The preface of the Joint Comprehensive Plan of Action (JCPOA) contains mostly boilerplate language that resembles what was included in both the interim Joint Plan of Action (JPOA) and the April 2 framework agreement. This key sentence encapsulates both the deal’s structure (nuclear restrictions lifted over time until Iran builds a large-scale nuclear industry) and its central aspiration (that Iran will not misuse the capabilities it will eventually be granted):
- “[T]he initial mutually determined limitations described in this JCPOA will be followed by a gradual evolution, at a reasonable pace, of Iran’s peaceful nuclear programme, including its enrichment activities, to a commercial programme for exclusively peaceful purposes, consistent with international non-proliferation norms.”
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Preamble and General Provisions
- Restated commitments by Iran to maintain a peaceful nuclear program, by the P5+1 to the cornerstones of international law, and by all sides to implement this agreement in “good faith” and with “mutual respect.” (Par. i – viii)
- Interesting addition about “discriminatory regulatory and procedural requirements” not replacing sanctions. Clearly an Iranian concern that sanctions might be continued under a different guise. (Par. viii)
Striking inconsistency on how the JCPOA relates to the Treaty on the Non-Proliferation of Nuclear Weapons (NPT): on the one hand, Iran will be treated like any other NPT member; on the other, nothing about how Iran will be treated is a precedent for other NPT members.
- “the Iranian nuclear programme will be treated in the same manner as that of any other non-nuclear-weapon state party to the NPT.” (Par. iv)
- “All provisions and measures contained in this JCPOA…should not be considered as setting precedents for any other state…and the rights and obligations under the NPT ….” (Par. xi)
- This is a tacit admission that:
- Iran is being allowed to enrich uranium;
- There is no consensus on whether a right to enrich exists in the NPT, although the United States has argued that there is not;
- Other countries that have refrained from enrichment due to nonproliferation concerns, such as the United Arab Emirates, will now have reason to demand the same right extended to Iran.
- A joint P5+1 and Iran Commission will be created to oversee the deal’s implementation, much like under JPOA. (Par. ix) But monitoring compliance will be up to the International Atomic Energy Agency (IAEA), which will report to the United Nations Security Council (UNSC). (Par. x)
- JCPOA is to be endorsed via UNSC resolution, with no timing provided for the submission of that resolution. (Par. xiv)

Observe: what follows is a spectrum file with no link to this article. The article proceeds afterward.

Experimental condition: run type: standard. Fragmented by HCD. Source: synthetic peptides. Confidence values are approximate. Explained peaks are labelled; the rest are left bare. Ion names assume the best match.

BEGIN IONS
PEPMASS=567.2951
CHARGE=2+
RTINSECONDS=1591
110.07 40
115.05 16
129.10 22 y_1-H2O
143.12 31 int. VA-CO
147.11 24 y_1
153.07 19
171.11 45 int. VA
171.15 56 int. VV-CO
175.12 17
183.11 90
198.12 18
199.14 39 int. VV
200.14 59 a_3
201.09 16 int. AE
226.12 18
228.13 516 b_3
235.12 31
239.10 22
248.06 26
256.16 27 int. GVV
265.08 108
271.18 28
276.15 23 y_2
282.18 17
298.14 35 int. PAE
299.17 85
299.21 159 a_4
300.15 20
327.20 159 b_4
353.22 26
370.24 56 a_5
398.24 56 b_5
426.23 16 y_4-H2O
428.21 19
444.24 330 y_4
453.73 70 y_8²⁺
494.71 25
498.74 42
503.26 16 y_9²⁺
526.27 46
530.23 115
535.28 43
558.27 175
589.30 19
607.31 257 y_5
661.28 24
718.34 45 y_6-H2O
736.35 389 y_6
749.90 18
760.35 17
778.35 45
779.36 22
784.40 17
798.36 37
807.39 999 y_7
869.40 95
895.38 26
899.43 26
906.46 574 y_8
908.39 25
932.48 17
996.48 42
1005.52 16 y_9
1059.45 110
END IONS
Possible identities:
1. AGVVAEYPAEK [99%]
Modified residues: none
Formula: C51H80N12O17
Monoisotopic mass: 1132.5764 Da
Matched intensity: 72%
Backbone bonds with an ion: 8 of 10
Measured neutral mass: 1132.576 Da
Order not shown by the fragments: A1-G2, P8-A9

- This resolution would lift all UNSC sanctions the moment the deal goes into effect (“Implementation Day”)
- It would also set up a process that would effectively graduate Iran from any UNSC supervision (and presumably the possibility of “snap back,” as opposed to newly adopted, UNSC sanctions) 10 years after the resolution is passed (“Adoption Day”).
- Since there is likely to be a significant difference between when the UNSC passes this resolution and when the deal actually goes into effect, not least because of the U.S. Congress’ 60-day review period, this means that the first major provision of the deal will lapse earlier than 10 years after the deal’s start, more like after 9 and a half years.
A. Enrichment, Enrichment R&D, Stockpiles
Par. 1: At least certain limitations on research and development activities (advanced centrifuges?) will only be in place for 8 years. The April 2 framework agreement had stipulated at least a 10-year limitation: “For ten years…enrichment research and development will be limited….”
Par. 2: For 10 years, no more than 5,060 IR-1 centrifuges at the Natanz Fuel Enrichment Plant. This means Iran will be able to produce roughly 1,400 – 2,000 kilograms of 3.5 percent enriched uranium hexafluoride (UF6, the gaseous form of uranium used for enrichment) per year.
Additional centrifuges (there are currently some 16,500 at Natanz FEP) “will be stored under IAEA continuous monitoring.” No details yet on where they will stored (at Natanz, offsite, out of country?) and in what state (disconnected, disassembled?). Moreover, “Iran will begin phasing out its IR-1 centrifuges in 10 years.” This seemingly not just allows but endorses Iran to move the entirety of its enrichment to much faster next generation centrifuges in the next decade.